As these results indicate, when respondents are asked if they have engaged in extramarital/ extradyadic sex, the majority (with the exception of gay men) report sexual exclusivity with their spouses/partners. Also, at young ages (those under age 40), there does not appear to be a gender difference in sexual nonexclusivity among married respondents (Wiederman 1997). Over the age of 40, however, men are more likely to have engaged in extramarital sex. For example, 29.3 percent of men in their forties have engaged in extramarital sex, compared with 19.3 percent of women in their forties (Wiederman 1997). The greatest gender difference was found among respondents in their sixties, among whom 34 percent of men but only 7.6 percent of women reported having engaged in extramarital sex. It appears that the extramarital sexual behavior of women is becoming more similar to that of men as younger cohorts age.
According to Sprecher and McKinney (1993), much research has been conducted on attitudes toward extramarital sex. Generally, the measures employed in these studies assess either normative attitudes (those concerning the acceptability of extramarital sex in general) or personal standards (those assessing the acceptability of extramarital sex for oneself). Most research on normative standards has found that the majority of Americans disapprove of sexual relations with someone other than a person’s spouse (Davis 1980; Greeley 1991). For example, Laumann et al. (1994) found that 77.2 percent of their (unweighted) sample believe that extramarital sex is ‘‘always wrong.’’ Similarly, using General Social Survey data and restricting the sample to those between the ages of 18 and 59, they found that 74.3 percent believe that extramarital sex is ‘‘always wrong.’’ However, other studies measuring personal standards have found that among younger men (under age 40), 70 percent envision themselves as having extramarital affairs at some point (Pietropinto and Simenaur 1977). Furthermore, Atwater (1982) reports that current predictions assert that as young married women age, approximately 50 percent will engage in extramarital sex. Of course, there is considerable difference between actual behavior, attitudes toward behavior for oneself versus others, and predictions concerning the future, as these numbers indicate. It may be expected that statistics on actual behavior are the most accurate in determining the prevalence of extramarital sex.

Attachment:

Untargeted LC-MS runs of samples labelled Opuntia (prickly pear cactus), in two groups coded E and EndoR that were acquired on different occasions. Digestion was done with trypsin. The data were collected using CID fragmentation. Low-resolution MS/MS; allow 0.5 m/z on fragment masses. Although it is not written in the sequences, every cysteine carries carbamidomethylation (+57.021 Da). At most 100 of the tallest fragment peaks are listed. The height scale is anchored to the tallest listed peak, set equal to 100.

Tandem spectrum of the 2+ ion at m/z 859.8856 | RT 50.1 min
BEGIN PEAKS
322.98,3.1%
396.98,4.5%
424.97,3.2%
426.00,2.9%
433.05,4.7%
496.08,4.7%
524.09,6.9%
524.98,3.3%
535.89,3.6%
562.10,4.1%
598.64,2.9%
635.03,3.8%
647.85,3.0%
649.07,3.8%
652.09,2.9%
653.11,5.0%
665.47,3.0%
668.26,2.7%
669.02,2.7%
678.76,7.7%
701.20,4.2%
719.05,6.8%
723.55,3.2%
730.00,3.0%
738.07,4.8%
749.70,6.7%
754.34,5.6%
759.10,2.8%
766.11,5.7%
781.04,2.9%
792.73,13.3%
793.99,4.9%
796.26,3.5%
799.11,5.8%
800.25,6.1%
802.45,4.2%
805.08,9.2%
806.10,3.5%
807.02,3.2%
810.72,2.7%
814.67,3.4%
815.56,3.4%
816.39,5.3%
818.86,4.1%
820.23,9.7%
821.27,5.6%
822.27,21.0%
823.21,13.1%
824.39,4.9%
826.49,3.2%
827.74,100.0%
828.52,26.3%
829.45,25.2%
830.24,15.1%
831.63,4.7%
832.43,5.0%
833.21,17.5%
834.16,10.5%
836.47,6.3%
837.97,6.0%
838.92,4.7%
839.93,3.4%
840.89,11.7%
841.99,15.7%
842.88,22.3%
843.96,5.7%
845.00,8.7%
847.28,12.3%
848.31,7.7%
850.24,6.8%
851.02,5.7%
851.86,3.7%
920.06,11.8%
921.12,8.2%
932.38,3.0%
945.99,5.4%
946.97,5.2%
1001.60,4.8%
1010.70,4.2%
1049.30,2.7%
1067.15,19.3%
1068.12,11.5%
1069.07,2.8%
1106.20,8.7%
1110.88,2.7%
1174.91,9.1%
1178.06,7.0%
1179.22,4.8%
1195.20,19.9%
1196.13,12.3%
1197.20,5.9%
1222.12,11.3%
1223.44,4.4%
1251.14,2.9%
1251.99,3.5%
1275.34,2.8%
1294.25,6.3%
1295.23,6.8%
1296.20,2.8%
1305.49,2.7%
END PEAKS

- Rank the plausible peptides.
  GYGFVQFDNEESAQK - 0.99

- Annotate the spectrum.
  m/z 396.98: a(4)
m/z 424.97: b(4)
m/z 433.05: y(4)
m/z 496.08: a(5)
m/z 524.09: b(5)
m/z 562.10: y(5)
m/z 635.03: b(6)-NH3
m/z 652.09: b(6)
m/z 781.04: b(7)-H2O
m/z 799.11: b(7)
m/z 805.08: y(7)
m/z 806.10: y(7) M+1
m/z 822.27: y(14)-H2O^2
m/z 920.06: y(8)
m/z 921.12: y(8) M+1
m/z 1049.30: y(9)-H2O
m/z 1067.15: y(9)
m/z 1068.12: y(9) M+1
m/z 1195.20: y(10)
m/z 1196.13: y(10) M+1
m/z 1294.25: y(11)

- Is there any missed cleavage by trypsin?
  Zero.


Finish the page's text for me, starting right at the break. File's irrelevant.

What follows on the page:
Explanations for Extramarital/Extradyadic
Why do individuals engage in extramarital/ extradyadic sex? It appears that the answer to this question depends in part on one’s gender and relationship status. Extradyadic sex appears to be part of the culture of male homosexuality (Blumstein and Schwartz 1983). Indeed, it may be part of the socialization experience of most young men, who may enjoy high status among their peers for being sexually nonexclusive, while women are encouraged to be sexually exclusive (Peplau et al. 1977; Rubin 1990). Also, cohabitors in general (both men and women) tend to be much more liberal than are married couples on a variety of measures, such as premarital sex, abortion, and divorce (Blair 1994; Denmark et al. 1985; Macklin 1983a, 1983b). These liberal attitudes may correspond with more liberal attitudes and behaviors regarding sexuality, including extradyadic sexual behaviors.
Atwater (1982) conducted an in-depth study of married women who engaged in extramarital affairs with single men. She argues that married men and women engage in extramarital affairs for different reasons. Married women who have such affairs report that their self-esteem and confidence increase as a result of an affair; they report feeling more powerful, independent, and resourceful. Married men, in contrast, typically become involved in extramarital affairs in response to unsatisfying marital sex or the belief that their wives (or any one woman, for that matter) could not possibly satisfy all their sexual needs (Meyers and Leggitt 1975; Yablonsky 1979).